Donation gives youth tennis program a boost
on November 9, 2011
Richmond resident Jeremy Wallace spent a large part of his childhood on the tennis courts at Nicholl Park. From age nine through his teenage years, Wallace showed up almost every day, ready to teach dozens of Richmond kids to play a sport that, historically, hasn’t played a large part in underserved communities.
By 13, Wallace was coaching the city’s summer tennis program. Throughout the years, he also coached more advanced kids, to whom he taught strategy and other skills they needed to compete in tournaments.
“I actually think that experience made me grow up faster,” he said. “As far as having control at that age, it was good for me. It made me mature. Kids looked up to me.”
Wallace, now 24, doesn’t visit the courts often, but he did earlier this week to take part in an informal ceremony to receive a donation that is likely to help the program prosper over the next few years.
On Tuesday, several representatives from the Blackhawk Women’s Tennis Association in Danville presented the youth tennis program with an oversized check in the amount of $5,320. The money, which was raised during the ritzy tennis club’s annual invitational, will go towards permit fees and registering the Richmond program’s 60-or-so students with the United States Tennis Association, an organization that has played a large part in keeping the program afloat over the years with grants.
Behind the Richmond tennis program is Barbara Lewis, a woman who was raised in Richmond and was instrumental in starting the program eight years ago. Since then, the year-round program has taught children not only tennis, but life skills.
“My message is it’s more than just teaching tennis,” she said. “It’s about your integrity, your honesty, your feelings, how you react to things and how those things affect you personally. I try to teach them responsibility and pride in themselves, and I think it’s working.”
Lewis said she expects the donation to last about two years. In addition to using the money for tournaments, she also plans to put some of it towards shoes, as well as the $25-per-month fee each child must pay to participate in the program, which some families cannot afford, Lewis said.
While the donation will help with gear and registration fees, the courts at Nicholl Park are unfortunately faded and cracked. The top layer has been worn off, almost down to the concrete. The sandy layer is exposed, sometimes posing a safety hazard to the kids who play there.
The kids don’t seem to mind, but they were reminded of the poor condition of their courts earlier this year.
“We took two teams to the championships in Fresno, and during the process of getting there, we’d have to play other clubs,” Lewis said. “We weren’t able to accommodate anyone because of the condition our courts were in.”
The recreation department is currently in the process of getting the three bids it needs in order to present the repaving project to the City Council. The first bid was done by a Blackhawk resident who offered to complete the project at a discount, Lewis said. The USTA has also offered to contribute to the cause, and Lewis is in the process of raising money.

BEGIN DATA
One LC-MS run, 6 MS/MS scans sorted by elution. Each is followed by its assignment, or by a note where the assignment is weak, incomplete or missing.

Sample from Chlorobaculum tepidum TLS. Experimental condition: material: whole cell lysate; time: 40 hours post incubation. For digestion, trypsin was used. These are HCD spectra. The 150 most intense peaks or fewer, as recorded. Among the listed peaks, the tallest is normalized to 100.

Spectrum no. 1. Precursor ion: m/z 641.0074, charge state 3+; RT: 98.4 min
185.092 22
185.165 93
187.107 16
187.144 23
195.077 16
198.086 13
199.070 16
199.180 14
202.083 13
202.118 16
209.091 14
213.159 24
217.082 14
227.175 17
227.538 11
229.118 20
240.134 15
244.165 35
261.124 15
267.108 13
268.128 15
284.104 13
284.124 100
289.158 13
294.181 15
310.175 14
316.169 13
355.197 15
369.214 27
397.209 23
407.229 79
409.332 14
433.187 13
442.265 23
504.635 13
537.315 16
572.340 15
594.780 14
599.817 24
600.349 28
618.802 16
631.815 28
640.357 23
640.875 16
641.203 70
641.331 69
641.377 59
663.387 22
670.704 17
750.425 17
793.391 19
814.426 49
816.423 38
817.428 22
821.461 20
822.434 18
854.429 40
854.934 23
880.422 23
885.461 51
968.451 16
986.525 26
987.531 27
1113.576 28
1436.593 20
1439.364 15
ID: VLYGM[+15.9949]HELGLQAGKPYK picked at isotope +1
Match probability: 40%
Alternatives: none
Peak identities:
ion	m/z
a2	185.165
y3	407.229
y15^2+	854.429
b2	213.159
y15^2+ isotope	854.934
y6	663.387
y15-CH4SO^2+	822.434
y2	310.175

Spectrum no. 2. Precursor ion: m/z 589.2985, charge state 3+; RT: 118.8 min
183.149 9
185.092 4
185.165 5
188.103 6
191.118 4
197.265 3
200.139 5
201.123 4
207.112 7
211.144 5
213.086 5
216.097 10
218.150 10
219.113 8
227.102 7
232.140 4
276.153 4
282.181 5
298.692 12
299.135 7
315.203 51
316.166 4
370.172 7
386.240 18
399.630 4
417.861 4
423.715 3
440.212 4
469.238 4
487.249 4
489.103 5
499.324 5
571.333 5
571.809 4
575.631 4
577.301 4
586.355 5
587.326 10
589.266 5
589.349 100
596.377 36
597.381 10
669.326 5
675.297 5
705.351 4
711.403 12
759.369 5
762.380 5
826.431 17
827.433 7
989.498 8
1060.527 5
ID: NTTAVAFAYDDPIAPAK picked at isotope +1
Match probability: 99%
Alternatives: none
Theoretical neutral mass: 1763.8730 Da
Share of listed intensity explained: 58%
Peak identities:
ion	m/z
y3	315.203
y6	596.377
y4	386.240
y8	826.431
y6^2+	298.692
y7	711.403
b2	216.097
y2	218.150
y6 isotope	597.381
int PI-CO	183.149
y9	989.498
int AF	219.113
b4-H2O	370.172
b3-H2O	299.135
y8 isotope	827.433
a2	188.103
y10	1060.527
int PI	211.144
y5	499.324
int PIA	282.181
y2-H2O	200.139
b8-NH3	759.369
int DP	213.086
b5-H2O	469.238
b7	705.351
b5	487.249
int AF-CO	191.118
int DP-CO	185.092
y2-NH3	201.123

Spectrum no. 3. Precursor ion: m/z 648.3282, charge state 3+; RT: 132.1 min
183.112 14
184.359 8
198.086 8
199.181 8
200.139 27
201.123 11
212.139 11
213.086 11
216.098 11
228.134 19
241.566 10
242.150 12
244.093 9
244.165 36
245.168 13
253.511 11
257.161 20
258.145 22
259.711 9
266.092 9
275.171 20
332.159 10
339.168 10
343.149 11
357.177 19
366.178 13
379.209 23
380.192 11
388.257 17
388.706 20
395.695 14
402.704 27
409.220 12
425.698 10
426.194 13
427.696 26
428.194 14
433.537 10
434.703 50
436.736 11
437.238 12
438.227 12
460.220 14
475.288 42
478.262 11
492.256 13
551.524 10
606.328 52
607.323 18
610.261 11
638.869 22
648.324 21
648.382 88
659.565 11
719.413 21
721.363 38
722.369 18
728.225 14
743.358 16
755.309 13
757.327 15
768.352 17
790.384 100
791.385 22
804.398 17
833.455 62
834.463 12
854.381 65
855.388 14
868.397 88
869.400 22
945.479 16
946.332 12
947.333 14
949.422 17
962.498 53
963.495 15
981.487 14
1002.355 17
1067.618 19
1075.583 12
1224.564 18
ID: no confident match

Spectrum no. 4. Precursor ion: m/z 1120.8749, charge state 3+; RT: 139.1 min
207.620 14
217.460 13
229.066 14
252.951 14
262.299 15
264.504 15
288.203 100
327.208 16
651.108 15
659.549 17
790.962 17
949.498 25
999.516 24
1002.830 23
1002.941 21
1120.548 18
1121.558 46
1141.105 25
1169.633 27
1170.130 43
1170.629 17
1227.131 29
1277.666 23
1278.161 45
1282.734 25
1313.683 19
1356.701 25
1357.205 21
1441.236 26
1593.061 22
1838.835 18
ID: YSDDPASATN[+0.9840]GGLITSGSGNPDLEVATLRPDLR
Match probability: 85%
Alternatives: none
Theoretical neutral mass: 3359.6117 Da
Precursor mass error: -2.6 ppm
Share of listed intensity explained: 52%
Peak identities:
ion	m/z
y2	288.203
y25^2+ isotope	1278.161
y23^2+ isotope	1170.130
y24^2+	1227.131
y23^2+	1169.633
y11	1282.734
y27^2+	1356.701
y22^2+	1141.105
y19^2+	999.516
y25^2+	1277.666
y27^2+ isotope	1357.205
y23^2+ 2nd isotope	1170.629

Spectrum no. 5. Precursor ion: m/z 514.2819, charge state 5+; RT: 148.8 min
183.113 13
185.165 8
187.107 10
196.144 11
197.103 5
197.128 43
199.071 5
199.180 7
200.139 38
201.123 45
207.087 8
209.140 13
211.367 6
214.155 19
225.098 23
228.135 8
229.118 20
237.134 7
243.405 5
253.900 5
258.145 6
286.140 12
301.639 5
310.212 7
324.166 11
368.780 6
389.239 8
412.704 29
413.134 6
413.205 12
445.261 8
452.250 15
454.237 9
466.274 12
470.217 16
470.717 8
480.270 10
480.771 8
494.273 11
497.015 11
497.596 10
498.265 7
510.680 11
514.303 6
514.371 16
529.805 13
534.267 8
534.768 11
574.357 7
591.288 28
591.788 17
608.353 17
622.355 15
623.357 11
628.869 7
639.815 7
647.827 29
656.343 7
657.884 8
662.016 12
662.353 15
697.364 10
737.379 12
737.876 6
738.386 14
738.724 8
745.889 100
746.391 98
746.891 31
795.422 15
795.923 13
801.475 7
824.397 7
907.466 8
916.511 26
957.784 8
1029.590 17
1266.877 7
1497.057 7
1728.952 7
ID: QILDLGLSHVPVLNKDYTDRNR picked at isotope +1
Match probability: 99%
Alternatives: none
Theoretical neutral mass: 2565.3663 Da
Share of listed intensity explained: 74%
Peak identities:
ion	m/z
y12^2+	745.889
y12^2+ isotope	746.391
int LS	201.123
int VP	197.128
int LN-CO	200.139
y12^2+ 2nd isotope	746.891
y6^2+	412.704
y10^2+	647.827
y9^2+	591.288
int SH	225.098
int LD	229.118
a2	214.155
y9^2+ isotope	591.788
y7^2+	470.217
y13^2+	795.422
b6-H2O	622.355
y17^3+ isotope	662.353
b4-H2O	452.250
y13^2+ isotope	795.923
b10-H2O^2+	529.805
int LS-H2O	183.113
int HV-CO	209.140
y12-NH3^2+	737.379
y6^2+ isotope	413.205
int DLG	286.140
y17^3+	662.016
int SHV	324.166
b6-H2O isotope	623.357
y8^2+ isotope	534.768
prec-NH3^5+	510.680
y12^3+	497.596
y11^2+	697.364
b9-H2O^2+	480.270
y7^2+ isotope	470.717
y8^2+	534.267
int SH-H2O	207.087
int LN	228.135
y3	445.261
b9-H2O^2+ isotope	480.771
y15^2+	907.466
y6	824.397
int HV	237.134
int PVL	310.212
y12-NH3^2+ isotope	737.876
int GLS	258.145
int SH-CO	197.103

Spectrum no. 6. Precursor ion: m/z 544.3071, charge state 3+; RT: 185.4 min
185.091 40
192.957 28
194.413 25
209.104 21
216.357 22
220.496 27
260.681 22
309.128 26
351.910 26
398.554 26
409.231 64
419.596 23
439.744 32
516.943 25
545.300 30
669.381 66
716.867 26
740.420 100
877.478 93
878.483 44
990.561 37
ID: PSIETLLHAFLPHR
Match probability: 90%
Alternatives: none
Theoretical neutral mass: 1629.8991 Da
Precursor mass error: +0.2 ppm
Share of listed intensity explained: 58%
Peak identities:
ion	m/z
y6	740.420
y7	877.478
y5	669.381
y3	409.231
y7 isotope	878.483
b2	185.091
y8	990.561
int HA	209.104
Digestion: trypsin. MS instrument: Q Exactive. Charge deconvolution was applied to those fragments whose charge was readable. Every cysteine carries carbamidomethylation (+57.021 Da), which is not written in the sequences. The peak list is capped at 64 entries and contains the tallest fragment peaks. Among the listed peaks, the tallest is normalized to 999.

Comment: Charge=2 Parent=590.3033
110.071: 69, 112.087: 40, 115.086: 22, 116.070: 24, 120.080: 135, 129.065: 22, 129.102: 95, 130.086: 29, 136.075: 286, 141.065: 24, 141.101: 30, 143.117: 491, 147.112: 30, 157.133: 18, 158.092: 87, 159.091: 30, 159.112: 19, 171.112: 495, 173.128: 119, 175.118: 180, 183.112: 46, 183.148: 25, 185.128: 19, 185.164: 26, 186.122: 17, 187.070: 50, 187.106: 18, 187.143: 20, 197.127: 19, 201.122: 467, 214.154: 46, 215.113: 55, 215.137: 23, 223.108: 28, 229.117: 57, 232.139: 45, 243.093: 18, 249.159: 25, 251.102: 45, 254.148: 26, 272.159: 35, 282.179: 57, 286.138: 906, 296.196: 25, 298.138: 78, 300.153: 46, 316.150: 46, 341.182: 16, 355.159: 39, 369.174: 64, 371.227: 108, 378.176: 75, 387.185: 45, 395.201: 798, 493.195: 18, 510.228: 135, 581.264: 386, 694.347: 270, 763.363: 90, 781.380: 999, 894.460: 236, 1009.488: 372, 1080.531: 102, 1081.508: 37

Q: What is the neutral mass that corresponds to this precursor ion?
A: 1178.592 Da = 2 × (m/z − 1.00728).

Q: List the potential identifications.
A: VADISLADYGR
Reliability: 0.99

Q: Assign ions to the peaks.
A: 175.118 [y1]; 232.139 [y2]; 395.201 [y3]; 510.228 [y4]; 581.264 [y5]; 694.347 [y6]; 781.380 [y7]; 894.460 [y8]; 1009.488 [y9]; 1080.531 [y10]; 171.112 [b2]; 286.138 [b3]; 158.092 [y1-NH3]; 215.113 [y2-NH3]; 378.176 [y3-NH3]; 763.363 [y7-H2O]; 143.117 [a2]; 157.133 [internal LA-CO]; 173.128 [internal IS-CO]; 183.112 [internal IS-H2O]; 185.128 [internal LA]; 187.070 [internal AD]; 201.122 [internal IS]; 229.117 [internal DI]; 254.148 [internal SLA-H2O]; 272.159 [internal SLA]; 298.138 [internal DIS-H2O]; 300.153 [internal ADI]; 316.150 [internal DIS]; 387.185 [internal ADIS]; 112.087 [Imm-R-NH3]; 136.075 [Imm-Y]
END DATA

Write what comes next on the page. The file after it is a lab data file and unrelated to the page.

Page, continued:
But she said she doesn’t plan to use Blackhawk’s donation for repaving the courts, since that is a responsibility that falls on the city.
The Blackhawk invitational has been held every year for more than 20 years, but this year’s event was the most successful, said Peggy Cole, co-chair of the invitational and vice president of the BWTA. For the last eight years, the proceeds from the invitational have gone towards philanthropic endeavors that need it, including battered women’s shelters, hospice and Susan G. Komen for the Cure.
This year, the BWTA knew it wanted the money to go towards an organization that fostered tennis amongst youth, Cole said. In addition to money raised at the invitational, Blackhawk residents donated more than $12,000 in new and used tennis equipment and school supplies.
Another woman from the BWTA, Azi Mohebbi, contacted Tennis Warehouse, an online hub for tennis gear. That organization’s president donated 30 brand new tennis rackets on top of the 90 or so rackets that were donated by Blackhawk residents.
“People are usually pretty generous, but I think it was that fact that it was kids that made them extra generous,” Cole said while standing on the Richmond courts.
During Tuesday’s ceremony, dozens of children scuffled around the courts, whacking balls across the nets and shouting “sorry!” when one went way out of bounds. They chased after balls for one another and took turns hitting balls tossed by Wallace and another teenager.
Blackhawk tennis players, Richmond parents and city representatives including City Manager Bill Lindsay and Councilmember Jovanka Beckles looked on as the children played.
“Tennis is sort of like, when you’re out there, it’s about you—you take responsibility for your good shots, and you take responsibility for your bad shots,” Lewis said. “You’re certainly not going to win every time; you’re certainly going to lose. I teach them to stay in there—hang in there—all that good stuff. Which is quite a lot like life.”
Lewis said that while many children in the program have parents who are unemployed or suffering from the poor economy, she rejects the notion that the program is intended to “save” at-risk children, she said. That’s a message she shared with Tuesday’s guests prior to their arrival.
“The donation is not about helping these poor little hard-knock kids who can’t afford this, and can’t afford that,” Lewis said. “They’re certainly not Blackhawk kids, but they’re not those types of kids you read about in the newspaper sometimes. Their parents are involved in this program, and we’re doing the best we can with this economy. I think that’s the real success of this program.”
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